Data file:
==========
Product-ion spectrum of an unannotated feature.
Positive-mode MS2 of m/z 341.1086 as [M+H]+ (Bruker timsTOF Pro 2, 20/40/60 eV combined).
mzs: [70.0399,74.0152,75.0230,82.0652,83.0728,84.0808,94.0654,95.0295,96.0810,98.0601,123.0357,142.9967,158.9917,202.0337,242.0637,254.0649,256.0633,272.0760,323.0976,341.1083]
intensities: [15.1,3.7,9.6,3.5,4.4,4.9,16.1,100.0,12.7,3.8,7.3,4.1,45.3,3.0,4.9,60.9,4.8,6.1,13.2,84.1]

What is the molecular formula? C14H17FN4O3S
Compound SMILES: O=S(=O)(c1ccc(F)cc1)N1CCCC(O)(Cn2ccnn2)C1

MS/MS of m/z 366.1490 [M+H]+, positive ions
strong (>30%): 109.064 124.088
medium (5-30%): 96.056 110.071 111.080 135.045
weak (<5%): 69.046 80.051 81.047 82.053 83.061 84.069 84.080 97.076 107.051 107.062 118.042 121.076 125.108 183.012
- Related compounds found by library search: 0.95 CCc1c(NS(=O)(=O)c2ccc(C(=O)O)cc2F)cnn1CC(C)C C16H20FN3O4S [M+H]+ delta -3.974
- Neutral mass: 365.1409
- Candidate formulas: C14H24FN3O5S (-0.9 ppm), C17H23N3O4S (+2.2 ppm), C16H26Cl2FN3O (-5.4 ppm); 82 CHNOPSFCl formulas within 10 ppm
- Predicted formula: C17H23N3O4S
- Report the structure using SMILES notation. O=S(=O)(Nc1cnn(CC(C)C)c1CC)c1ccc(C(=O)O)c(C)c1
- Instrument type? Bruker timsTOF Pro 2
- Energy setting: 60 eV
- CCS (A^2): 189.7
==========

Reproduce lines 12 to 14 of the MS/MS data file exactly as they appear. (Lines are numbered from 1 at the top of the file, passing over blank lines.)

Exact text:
- Neutral mass: 365.1409
- Candidate formulas: C14H24FN3O5S (-0.9 ppm), C17H23N3O4S (+2.2 ppm), C16H26Cl2FN3O (-5.4 ppm); 82 CHNOPSFCl formulas within 10 ppm
- Predicted formula: C17H23N3O4S